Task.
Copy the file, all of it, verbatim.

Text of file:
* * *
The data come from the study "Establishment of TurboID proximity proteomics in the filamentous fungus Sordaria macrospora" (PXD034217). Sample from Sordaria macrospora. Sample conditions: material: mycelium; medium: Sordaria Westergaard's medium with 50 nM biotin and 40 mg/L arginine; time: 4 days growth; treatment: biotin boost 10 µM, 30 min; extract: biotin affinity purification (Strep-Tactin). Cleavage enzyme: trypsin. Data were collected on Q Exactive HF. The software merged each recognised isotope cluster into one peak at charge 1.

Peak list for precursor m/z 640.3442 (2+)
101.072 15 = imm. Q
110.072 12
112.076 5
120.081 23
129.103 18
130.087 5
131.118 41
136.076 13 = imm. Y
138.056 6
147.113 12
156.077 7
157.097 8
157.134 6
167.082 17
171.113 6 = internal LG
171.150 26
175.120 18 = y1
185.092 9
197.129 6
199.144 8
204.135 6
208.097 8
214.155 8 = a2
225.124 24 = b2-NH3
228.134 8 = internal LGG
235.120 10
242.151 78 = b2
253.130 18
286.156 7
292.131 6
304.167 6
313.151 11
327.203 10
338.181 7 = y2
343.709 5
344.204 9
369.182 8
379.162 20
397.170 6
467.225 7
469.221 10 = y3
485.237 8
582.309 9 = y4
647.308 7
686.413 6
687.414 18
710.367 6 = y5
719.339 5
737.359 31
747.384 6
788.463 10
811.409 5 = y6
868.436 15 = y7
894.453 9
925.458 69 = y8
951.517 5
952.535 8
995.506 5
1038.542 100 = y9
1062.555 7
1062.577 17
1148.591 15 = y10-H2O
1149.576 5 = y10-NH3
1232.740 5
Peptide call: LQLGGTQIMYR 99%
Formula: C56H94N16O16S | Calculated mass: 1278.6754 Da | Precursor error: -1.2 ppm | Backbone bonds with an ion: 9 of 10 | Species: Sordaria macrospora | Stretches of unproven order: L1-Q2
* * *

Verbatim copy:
The data come from the study "Establishment of TurboID proximity proteomics in the filamentous fungus Sordaria macrospora" (PXD034217). Sample from Sordaria macrospora. Sample conditions: material: mycelium; medium: Sordaria Westergaard's medium with 50 nM biotin and 40 mg/L arginine; time: 4 days growth; treatment: biotin boost 10 µM, 30 min; extract: biotin affinity purification (Strep-Tactin). Cleavage enzyme: trypsin. Data were collected on Q Exactive HF. The software merged each recognised isotope cluster into one peak at charge 1.

Peak list for precursor m/z 640.3442 (2+)
101.072 15 = imm. Q
110.072 12
112.076 5
120.081 23
129.103 18
130.087 5
131.118 41
136.076 13 = imm. Y
138.056 6
147.113 12
156.077 7
157.097 8
157.134 6
167.082 17
171.113 6 = internal LG
171.150 26
175.120 18 = y1
185.092 9
197.129 6
199.144 8
204.135 6
208.097 8
214.155 8 = a2
225.124 24 = b2-NH3
228.134 8 = internal LGG
235.120 10
242.151 78 = b2
253.130 18
286.156 7
292.131 6
304.167 6
313.151 11
327.203 10
338.181 7 = y2
343.709 5
344.204 9
369.182 8
379.162 20
397.170 6
467.225 7
469.221 10 = y3
485.237 8
582.309 9 = y4
647.308 7
686.413 6
687.414 18
710.367 6 = y5
719.339 5
737.359 31
747.384 6
788.463 10
811.409 5 = y6
868.436 15 = y7
894.453 9
925.458 69 = y8
951.517 5
952.535 8
995.506 5
1038.542 100 = y9
1062.555 7
1062.577 17
1148.591 15 = y10-H2O
1149.576 5 = y10-NH3
1232.740 5
Peptide call: LQLGGTQIMYR 99%
Formula: C56H94N16O16S | Calculated mass: 1278.6754 Da | Precursor error: -1.2 ppm | Backbone bonds with an ion: 9 of 10 | Species: Sordaria macrospora | Stretches of unproven order: L1-Q2